Day 2 focused on bridging the gap between the edges of the board and the foam, a small gap of maybe 1/8", and building the hill that would be permanently attached to one of the boards.
The day started off well as I was looking for Elmer's White Glue, since I had used my supply the prior day attaching the foam. I checked Target, Michael's, and Office Depot, until I found a great deal at Wal-mart: 4 oz glue bottles for $.25 each. For $3, I picked up the equivalent of a quart of glue (which cost $8 at Michaels). That should last me a while. Sure, it's washable School Glue, but I don't plan on exposing my board to the elements, so it should suffice.
I started working on the board that would have the hill attached to it since I'd need that board first to work on. In retrospect, bridging this gap was probably highly unnecessary, as the gap would probably not be noticed under the felt and it used the rest of my quart of spackle. I'll need to pick up another quart to do the roads and the cliff face now. But I finished the boards and set them aside to dry. I won't be working on these tonight, but I plan on sanding them down on Thursday night. I will also take my sander to the edges of the boards to ensure the trim and the MDF match up and the two boards fit together tightly. If I had focused on getting a tighter fit with the foam, sanding down the trim a little bit would have handled the gap issue without the spackle, and I could have spread felt last night. Oh well. I'm learning.
If a blade is foam's worst enemy, the a sander is its best friend. I started by cutting our a rough shape in my 10"x14" double-thick piece of foam from the prior night. At one point, I got so frustrated with my dull blade that I started hacking chunks off of it with my spackle tool and ripping them off. Real professional, I know. So I turned to my sander. I have a two-handed Orbital Sander that takes a half-sheet of sand paper. I loaded it up with 100-grit paper and started to shape. A rougher grit would have done the job a little faster, but this worked well. As I was sanding, I discovered that the glue from the prior night hadn't set entirely yet, and the hill had very little lateral strength to it. So I decided the reinforce the join to give it more sheer resistance. For this, you could use toothpicks or a wire hanger, though you'd want to watch where you sand with a hanger, as it will eat through your sandpaper. Lacking toothpicks, I went with some wooden kabob sticks I'd saved earlier in the year. When in doubt about something crafty, save it. I shoved 10-12 1" lengths of these through the hill to hold it tight and continued sanding. For this hill, I wanted height and didn't want it to be stepped. So it is a little steep in the ascent, and models likely won't be able to stand on the side of it. I may ease out the slope a little more tomorrow night, but I'm overall pleased with how well the sander worked on this.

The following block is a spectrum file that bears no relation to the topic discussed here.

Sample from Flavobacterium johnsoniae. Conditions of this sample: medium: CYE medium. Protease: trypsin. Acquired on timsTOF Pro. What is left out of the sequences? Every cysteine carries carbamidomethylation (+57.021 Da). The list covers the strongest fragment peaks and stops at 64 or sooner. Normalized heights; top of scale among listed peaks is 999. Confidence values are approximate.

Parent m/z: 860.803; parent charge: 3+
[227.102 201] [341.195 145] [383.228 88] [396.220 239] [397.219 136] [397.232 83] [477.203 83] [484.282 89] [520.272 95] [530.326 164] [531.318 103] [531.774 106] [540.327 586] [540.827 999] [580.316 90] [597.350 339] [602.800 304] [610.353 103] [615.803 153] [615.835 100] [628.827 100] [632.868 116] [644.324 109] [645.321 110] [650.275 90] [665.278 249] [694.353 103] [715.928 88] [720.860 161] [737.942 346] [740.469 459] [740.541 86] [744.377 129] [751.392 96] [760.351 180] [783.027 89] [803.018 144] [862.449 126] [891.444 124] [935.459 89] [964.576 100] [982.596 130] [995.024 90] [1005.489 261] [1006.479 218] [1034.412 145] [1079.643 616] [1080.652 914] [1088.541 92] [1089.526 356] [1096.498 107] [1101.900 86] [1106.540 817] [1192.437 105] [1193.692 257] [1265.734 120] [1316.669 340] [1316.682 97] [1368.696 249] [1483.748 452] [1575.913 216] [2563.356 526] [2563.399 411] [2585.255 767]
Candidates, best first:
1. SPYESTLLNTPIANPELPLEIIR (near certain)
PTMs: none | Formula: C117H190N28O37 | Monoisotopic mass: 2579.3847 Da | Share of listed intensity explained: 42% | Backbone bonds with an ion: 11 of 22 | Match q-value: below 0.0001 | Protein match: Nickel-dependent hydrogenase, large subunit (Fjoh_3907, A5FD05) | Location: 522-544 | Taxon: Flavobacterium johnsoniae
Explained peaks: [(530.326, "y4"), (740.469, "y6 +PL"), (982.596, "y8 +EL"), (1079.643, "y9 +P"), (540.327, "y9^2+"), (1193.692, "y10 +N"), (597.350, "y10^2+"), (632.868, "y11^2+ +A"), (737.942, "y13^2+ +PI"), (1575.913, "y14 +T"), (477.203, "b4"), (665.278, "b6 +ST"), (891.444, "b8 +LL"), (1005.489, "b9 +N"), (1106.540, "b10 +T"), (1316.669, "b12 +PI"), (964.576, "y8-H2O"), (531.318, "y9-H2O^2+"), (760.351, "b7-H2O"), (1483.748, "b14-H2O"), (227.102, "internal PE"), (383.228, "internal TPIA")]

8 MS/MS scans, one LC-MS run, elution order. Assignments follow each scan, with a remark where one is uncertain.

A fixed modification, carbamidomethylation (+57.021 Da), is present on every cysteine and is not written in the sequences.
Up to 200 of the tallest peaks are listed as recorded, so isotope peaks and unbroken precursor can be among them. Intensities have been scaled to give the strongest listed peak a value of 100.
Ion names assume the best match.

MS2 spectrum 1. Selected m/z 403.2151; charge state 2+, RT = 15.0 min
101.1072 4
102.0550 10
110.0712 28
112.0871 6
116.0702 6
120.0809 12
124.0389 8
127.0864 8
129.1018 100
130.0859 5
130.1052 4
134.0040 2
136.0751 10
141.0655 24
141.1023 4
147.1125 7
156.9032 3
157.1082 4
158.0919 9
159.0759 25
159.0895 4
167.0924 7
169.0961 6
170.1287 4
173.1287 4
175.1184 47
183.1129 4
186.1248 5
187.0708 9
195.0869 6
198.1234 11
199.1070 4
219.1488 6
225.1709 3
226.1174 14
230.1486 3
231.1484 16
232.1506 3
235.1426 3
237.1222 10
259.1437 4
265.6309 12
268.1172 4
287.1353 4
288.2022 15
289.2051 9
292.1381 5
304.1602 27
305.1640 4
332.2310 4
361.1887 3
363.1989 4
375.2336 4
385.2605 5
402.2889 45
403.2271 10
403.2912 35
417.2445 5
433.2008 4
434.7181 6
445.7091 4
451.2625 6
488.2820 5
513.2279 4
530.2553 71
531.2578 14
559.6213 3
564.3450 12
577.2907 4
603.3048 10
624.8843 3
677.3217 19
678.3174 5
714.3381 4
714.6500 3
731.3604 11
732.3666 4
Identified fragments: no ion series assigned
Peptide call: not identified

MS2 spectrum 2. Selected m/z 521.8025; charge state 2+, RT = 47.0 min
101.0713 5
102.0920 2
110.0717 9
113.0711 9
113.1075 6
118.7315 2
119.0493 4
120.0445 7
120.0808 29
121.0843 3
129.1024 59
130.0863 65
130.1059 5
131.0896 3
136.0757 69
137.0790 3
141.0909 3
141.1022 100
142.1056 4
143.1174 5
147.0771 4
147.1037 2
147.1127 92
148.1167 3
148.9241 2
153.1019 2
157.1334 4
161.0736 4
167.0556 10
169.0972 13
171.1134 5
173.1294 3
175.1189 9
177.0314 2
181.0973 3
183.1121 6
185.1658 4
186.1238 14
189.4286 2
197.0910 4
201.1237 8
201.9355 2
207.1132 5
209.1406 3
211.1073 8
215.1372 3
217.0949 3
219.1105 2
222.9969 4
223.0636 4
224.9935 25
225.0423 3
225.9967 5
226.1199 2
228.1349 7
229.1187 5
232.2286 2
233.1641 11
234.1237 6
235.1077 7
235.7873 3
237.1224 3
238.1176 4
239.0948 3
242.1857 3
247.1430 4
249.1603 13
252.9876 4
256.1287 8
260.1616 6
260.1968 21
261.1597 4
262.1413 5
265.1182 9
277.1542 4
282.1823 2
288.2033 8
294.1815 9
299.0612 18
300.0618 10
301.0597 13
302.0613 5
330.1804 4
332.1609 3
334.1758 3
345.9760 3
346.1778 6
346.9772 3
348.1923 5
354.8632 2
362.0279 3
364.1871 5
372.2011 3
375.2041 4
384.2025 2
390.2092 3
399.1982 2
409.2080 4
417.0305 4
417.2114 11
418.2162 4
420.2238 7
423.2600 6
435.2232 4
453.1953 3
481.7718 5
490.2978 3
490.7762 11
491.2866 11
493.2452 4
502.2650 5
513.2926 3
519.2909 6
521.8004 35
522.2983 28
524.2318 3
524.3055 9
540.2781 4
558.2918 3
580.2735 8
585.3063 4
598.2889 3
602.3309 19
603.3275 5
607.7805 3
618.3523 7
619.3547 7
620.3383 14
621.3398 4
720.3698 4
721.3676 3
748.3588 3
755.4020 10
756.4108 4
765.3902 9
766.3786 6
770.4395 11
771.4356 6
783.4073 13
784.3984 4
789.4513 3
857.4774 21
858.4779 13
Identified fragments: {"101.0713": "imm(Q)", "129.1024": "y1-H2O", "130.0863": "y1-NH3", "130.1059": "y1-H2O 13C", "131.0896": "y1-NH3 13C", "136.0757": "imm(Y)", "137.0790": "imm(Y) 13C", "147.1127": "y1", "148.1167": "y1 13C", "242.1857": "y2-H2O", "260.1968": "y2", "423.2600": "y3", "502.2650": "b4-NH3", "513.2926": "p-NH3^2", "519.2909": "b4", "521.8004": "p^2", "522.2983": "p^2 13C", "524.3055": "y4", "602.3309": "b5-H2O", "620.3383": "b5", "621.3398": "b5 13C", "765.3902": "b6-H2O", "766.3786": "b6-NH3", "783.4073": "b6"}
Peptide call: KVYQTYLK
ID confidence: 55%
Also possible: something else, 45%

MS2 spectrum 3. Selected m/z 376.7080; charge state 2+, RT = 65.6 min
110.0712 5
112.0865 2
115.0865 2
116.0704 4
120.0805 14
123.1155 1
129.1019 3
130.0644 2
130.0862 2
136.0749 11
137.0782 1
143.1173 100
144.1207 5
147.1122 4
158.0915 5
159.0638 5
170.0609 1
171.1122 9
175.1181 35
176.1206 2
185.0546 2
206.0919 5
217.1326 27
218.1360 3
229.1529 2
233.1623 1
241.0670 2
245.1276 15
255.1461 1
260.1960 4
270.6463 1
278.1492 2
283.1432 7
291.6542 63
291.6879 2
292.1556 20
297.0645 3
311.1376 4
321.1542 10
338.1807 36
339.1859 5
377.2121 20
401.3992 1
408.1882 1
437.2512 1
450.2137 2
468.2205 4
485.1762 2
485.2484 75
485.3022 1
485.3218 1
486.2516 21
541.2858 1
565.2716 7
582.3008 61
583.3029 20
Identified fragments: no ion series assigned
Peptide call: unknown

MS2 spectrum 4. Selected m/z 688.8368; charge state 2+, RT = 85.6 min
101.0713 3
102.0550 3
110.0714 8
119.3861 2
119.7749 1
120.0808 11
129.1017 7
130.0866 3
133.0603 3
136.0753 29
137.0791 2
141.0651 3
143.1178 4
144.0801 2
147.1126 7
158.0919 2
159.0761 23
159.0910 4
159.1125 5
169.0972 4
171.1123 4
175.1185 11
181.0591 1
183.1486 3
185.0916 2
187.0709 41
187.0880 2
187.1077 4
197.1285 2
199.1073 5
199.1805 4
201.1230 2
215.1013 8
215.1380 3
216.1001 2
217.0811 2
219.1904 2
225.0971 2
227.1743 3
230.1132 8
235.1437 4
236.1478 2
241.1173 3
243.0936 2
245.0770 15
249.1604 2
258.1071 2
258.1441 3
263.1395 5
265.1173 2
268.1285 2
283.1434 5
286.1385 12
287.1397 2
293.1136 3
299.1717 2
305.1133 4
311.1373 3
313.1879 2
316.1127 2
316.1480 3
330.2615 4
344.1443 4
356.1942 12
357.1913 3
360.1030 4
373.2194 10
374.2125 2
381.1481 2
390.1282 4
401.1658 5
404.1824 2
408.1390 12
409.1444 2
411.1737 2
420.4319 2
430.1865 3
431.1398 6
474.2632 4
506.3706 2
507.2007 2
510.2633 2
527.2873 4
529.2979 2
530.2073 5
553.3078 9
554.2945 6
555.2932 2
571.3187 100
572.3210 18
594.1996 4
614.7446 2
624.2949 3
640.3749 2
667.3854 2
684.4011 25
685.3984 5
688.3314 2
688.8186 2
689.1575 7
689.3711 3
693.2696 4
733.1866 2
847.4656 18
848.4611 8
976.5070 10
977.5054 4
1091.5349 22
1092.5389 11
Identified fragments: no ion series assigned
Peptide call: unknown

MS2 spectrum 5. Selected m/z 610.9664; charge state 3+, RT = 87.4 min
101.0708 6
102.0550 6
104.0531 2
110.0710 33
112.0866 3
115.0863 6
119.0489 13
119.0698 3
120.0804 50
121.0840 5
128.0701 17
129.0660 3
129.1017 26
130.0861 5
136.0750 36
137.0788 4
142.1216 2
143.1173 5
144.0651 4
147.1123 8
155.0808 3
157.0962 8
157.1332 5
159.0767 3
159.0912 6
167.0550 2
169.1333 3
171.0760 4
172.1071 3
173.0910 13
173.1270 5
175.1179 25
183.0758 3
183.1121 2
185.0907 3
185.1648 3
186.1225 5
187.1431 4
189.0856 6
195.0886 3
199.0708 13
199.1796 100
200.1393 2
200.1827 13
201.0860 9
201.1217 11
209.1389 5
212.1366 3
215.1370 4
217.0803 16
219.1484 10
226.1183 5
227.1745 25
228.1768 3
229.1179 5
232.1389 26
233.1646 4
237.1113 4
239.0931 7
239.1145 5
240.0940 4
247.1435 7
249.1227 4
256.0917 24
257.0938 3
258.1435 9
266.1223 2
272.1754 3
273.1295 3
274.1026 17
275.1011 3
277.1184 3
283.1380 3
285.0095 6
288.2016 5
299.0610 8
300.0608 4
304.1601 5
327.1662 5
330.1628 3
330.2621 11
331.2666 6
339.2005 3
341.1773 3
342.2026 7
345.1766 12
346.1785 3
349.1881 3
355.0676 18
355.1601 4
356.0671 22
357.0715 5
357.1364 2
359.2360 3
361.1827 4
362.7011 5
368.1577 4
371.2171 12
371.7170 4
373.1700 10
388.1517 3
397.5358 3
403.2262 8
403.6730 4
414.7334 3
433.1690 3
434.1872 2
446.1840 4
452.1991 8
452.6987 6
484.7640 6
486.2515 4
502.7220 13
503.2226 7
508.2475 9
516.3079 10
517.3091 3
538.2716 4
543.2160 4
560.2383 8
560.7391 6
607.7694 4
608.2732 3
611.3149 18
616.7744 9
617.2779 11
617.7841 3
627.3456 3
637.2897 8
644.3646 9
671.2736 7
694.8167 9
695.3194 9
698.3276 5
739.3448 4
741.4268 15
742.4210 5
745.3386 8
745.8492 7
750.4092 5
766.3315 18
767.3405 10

So my work for the night is finished. I had my wife check Weather.com to see if there was a chance of precipitation for the night and there wasn't so I left these outside. Sure enough, at 10pm, we heard rain. I was able to get them in without them getting wet, since they were set up under a tree, but I'm thankful my wife thought she heard rain. We checked the radar on Weather.com and sure enough, there was one lone cloud sitting over our town, with not a cloud anywhere else in the state visible. Hilarious. Thursday night will consist of sanding down the spackle and finally spreading the felt! I'm thinking over how I'm going to spread the felt over the hill, at this point. I'm not sure if I should cover the hill separately, or incorporate it under the main felt. I want to minimize cuts and wrinkles in the felt, but don't want it to look like it is a separate part of the landscape.